DSC_0194-finalI used to think I’d never run out of things to say, but faced with the need to write a blog, I find that I go blank. What shall I write about? How can I write about writing? Everybody writes about writing. How do people who write daily columns in the newspaper do it? How do they come up with an idea every day? It’s impossible.

I only have to do this monthly, I think. Just do one blog a month. Just one. How hard can that be? But I don’t have anything to say. What have I been doing lately? Not much. I made a mistake on the size of my new book, so the interior has to be redone. Unfortunately, that means a delay in the finished product. I’m going to be on a book panel in San Diego in June, and I’m afraid my book won’t be ready. Worry wakes me at 3 a.m.

I took a break from my third Florida mystery novel to write a short story for a bi-annual anthology from Sisters in Crime/LA. I worked hard on this one. I didn’t enter last time, but two previous stories didn’t make it. Sigh! I hope this one does better.

It’s a good thing I don’t try to make a living from writing. I never had time to write when I was working. Long days, long commute, make dinner, and clean up. The only thing to do then was go to bed.

I know that lots of people write and work, but I never had the time or the energy. I remember author Robert Olin Butler telling a group that he wrote his first novel every morning and evening on his daily commute on the Long Island Railroad. That’s dedication, as is getting up at five a.m. every morning to write before work. I tried that, but my mind doesn’t function well at that hour.

Now that I’m retired, I do have the time, but not always the inclination. Nor the energy. I read with awe Paty Jager’s post saying she planned to cut down from her 2015 output of four mystery novels, two western romance novels and one novella to ONLY two novels and a novella in the mystery series and two historical western romance novels in 2016. That boggles my mind. Paty’s a real pro.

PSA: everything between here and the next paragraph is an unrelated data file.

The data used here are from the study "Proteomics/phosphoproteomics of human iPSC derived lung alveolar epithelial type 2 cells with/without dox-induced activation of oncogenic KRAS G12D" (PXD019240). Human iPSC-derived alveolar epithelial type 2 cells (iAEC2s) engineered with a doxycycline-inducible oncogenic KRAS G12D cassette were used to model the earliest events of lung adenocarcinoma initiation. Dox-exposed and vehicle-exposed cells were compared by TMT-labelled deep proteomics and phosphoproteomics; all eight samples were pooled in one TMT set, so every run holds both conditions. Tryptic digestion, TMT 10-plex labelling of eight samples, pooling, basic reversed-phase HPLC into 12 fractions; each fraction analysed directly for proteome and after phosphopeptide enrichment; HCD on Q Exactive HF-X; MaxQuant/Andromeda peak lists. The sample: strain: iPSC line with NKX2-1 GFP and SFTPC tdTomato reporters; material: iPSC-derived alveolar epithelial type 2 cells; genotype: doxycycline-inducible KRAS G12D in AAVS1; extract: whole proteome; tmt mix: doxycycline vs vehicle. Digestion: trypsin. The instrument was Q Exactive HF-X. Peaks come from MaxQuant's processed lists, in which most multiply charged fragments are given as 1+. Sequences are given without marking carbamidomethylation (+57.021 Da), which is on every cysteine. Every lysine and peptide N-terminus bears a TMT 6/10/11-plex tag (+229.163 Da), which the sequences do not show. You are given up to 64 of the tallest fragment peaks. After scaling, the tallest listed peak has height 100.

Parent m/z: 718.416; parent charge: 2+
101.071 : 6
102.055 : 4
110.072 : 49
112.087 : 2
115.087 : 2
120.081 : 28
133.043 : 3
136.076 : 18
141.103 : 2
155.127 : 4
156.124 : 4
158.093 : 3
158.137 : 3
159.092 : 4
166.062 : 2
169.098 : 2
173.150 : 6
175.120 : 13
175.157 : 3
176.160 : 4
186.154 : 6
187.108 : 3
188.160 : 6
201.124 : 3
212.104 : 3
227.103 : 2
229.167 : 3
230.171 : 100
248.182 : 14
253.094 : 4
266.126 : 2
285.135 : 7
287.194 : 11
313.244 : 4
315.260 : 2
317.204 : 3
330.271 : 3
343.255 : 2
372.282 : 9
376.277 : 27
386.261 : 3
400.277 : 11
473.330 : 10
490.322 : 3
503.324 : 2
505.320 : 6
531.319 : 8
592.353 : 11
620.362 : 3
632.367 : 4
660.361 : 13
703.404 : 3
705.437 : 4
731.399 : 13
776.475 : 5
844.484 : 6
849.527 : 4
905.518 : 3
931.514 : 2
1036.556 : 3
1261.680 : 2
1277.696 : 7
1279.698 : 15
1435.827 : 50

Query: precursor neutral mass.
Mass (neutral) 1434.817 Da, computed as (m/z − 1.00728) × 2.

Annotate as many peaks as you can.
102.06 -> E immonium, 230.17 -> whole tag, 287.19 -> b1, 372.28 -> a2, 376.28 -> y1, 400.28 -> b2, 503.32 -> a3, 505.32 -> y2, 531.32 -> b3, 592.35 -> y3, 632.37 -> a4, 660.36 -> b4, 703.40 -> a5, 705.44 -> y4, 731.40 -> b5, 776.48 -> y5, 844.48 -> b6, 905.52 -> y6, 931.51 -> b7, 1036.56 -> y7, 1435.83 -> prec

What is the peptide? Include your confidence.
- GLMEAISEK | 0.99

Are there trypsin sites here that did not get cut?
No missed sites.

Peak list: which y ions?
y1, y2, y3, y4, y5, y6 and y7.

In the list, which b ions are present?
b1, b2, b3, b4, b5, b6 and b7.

I’m an amateur. It takes me two years to write one novel. It’s a good thing I don’t have to make a living at writing. I’d starve to death. Now I’m back to my third Florida novels after the break to write the short story. But I don’t know where it’s going. Why did I want to be a writer?

I reread the posts that my fellow ladies of mystery wrote and thought, “Why didn’t I think of that?” and “Why didn’t I write that?” Too late now. So I’m stuck with nothing to write. It’s a good thing don’t have to write a daily column. I’d be fired.




  1. I tend to have an active imagination and a desire to get all things written down. I don’t want anyone to think they have to keep up with me. It’s a compulsion I have. I am constantly coming up with ideas and have to write them. That means finish the project I’m on so I can get on to the next one.


  2. I write daily and it still takes two years or more for each book to be completed. You’re not alone. The seeds of one are usually sprouting in bits while I work primarily on another. This results in one published each year, but it took longer to write them.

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  3. Every time I have to write a blog, I think the same thing. But something always happens and see the words taking shape on the page. It’s magic!


  4. I always find your post refreshing and honest. I can’t write daily and I need to be in the mood, too, and lately my thoughts have been too scattered to pull them together to write something worth reading ( or writing).


  5. Sounds like writers block to me! I’m amazed, too, by how prolific some writers are. Very impressive. I’m trying to get more done each year, but I’m nowhere near Paty’s level. I’m around 1.5 books a year right now.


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